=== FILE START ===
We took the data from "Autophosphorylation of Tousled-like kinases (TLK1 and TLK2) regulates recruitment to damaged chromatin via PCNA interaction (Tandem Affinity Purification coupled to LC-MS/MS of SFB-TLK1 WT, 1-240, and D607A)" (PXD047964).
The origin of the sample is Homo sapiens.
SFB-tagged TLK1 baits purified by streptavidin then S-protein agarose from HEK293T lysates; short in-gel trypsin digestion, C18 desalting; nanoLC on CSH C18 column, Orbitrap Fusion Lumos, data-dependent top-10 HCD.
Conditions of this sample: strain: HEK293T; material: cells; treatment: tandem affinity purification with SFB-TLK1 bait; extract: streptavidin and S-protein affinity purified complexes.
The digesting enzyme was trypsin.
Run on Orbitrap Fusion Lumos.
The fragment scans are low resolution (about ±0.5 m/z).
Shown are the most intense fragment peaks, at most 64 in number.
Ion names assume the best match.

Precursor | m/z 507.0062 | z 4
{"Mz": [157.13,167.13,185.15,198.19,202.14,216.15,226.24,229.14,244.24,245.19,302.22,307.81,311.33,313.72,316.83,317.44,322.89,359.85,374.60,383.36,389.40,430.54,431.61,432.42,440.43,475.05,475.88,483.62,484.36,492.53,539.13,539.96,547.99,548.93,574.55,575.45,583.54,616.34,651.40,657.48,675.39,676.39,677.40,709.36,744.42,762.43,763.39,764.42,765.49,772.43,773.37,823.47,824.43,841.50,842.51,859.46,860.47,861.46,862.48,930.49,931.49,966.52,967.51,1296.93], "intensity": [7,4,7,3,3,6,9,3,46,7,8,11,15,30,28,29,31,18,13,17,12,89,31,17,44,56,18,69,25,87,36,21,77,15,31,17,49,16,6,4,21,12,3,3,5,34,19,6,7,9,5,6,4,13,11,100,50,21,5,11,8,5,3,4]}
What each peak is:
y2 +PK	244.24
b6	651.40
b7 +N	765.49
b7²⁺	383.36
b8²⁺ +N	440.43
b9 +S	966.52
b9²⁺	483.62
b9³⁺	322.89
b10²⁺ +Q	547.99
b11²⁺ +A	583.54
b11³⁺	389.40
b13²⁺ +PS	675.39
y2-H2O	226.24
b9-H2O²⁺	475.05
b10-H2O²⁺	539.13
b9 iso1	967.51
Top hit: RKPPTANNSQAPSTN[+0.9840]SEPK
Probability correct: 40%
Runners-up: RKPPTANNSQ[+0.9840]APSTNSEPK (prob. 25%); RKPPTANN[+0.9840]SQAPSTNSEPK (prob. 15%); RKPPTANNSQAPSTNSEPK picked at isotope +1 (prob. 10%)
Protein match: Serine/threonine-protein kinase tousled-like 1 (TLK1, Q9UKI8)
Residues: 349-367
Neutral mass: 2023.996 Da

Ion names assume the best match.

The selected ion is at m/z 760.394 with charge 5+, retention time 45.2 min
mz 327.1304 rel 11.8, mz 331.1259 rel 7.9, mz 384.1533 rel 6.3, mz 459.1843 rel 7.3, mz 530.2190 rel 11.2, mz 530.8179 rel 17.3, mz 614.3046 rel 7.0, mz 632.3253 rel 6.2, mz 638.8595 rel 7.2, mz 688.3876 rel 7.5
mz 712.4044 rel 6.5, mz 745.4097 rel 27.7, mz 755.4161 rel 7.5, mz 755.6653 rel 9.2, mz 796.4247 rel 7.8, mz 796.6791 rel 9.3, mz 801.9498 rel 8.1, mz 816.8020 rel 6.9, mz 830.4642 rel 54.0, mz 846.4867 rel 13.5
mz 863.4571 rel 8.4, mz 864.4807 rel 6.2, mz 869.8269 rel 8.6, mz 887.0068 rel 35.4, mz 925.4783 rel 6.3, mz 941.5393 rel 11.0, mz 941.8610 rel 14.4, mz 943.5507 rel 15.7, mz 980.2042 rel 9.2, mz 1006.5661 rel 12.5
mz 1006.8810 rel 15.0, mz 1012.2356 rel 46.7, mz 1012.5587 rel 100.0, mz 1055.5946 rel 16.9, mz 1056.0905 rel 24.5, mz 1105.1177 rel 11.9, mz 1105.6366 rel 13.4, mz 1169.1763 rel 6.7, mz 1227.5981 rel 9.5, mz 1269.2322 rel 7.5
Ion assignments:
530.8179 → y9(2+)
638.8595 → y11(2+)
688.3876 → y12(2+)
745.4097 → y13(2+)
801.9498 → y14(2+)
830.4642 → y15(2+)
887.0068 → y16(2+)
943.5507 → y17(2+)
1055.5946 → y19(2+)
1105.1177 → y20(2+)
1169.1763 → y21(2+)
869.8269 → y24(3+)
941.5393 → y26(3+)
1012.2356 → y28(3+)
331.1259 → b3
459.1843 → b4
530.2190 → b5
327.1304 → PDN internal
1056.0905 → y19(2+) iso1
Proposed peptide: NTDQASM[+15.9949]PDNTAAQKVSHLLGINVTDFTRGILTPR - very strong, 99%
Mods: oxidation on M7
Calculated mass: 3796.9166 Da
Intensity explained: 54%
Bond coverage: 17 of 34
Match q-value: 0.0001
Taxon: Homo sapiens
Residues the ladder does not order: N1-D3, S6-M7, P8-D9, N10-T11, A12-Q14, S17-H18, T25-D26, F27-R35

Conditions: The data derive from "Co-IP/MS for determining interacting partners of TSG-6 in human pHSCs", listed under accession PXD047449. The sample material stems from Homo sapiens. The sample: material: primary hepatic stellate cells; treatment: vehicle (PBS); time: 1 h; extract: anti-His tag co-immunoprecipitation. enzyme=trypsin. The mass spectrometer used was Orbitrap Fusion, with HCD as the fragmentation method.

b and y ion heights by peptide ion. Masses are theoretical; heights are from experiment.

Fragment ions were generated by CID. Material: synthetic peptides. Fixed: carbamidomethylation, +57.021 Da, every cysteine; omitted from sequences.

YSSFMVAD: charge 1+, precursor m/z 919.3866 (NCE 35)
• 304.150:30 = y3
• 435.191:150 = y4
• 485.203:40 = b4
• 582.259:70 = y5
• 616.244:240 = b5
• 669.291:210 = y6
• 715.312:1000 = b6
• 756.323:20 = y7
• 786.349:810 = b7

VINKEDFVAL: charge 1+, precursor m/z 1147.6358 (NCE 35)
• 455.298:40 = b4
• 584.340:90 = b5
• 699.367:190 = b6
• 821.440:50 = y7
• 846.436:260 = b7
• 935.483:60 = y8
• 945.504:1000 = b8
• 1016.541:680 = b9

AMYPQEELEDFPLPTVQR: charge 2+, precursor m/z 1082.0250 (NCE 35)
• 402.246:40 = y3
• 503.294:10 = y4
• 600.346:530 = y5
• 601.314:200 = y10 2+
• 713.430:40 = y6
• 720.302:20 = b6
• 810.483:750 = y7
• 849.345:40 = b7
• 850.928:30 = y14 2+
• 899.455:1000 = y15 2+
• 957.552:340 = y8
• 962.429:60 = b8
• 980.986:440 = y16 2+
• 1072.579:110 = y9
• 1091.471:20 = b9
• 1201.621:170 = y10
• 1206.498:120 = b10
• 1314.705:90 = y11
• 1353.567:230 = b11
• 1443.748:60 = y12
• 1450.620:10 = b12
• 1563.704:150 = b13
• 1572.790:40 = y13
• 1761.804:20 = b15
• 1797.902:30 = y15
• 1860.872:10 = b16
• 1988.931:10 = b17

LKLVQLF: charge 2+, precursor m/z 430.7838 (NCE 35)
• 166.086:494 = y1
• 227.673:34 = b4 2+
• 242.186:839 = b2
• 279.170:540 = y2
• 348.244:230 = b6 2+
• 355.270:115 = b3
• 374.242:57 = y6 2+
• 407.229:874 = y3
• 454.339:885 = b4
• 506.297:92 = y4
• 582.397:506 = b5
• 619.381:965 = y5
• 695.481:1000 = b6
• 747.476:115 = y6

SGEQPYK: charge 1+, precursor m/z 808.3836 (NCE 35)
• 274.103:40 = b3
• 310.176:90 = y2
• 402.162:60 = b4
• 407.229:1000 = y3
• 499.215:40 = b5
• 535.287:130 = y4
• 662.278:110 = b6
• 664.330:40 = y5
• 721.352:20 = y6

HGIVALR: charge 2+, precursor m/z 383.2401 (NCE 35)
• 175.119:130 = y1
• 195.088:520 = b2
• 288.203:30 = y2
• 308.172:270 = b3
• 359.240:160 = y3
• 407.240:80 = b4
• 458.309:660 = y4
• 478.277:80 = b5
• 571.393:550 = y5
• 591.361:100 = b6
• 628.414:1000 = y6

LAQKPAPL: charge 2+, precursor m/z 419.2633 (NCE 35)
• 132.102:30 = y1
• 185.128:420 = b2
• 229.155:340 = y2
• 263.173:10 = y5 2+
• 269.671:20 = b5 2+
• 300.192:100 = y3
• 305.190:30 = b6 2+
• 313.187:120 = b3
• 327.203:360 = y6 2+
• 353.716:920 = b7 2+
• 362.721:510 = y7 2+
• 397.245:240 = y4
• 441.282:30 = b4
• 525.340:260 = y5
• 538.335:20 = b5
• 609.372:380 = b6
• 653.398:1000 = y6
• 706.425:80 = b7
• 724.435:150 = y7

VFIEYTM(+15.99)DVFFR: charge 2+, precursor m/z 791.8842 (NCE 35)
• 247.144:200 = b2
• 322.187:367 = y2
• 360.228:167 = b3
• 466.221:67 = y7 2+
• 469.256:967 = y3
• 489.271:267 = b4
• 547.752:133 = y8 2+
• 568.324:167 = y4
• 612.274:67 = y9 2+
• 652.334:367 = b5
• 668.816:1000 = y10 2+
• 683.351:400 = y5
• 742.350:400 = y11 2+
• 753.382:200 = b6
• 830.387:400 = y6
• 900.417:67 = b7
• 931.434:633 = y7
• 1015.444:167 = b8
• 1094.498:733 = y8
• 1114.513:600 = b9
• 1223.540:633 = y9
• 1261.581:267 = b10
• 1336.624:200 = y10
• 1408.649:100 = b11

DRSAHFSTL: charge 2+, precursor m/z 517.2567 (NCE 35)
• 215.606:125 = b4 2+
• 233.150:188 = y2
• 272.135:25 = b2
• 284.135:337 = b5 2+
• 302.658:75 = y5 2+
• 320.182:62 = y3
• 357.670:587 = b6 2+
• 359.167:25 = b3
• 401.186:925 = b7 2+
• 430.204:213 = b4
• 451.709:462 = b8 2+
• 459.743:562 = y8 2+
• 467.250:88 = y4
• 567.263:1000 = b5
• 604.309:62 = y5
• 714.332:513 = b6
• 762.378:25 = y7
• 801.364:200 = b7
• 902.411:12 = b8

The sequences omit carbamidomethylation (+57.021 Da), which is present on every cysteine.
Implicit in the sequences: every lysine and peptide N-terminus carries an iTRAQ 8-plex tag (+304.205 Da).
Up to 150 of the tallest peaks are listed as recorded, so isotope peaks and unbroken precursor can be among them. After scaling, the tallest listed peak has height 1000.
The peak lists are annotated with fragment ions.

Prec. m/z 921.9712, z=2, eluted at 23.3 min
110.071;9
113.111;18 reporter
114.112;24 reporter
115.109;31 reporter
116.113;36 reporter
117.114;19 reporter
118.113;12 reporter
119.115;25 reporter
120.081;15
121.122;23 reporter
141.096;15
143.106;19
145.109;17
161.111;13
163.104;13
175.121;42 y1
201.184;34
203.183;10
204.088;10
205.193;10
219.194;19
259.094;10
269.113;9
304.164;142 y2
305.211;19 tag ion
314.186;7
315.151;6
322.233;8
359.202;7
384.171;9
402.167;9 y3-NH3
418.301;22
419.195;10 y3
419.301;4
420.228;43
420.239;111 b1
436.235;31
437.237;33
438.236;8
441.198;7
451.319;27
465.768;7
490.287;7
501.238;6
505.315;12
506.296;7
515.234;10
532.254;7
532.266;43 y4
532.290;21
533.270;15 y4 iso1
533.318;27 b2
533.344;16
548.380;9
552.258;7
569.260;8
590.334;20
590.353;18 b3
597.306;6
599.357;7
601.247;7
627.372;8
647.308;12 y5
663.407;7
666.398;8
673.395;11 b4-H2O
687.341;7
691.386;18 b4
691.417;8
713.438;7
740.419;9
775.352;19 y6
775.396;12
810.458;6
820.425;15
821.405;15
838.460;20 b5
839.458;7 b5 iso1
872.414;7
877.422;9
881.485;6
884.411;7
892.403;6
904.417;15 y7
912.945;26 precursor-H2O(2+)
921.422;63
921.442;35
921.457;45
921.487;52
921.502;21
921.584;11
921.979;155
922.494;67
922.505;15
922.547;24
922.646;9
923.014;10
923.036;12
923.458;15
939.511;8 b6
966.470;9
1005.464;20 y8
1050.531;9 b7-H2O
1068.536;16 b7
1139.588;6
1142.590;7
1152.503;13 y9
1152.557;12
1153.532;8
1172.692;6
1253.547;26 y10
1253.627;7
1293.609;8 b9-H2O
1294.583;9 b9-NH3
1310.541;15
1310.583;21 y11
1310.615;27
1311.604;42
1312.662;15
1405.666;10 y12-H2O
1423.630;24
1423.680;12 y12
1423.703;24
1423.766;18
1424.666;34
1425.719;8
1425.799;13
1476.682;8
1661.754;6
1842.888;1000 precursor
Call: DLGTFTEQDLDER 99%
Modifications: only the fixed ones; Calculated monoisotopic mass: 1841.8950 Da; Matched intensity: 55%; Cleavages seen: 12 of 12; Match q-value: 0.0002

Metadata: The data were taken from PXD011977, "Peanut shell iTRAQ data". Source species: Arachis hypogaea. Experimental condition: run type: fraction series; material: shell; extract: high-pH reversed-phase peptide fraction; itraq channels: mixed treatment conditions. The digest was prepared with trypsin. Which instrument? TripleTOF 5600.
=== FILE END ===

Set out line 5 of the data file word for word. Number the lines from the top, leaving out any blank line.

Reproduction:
The digesting enzyme was trypsin.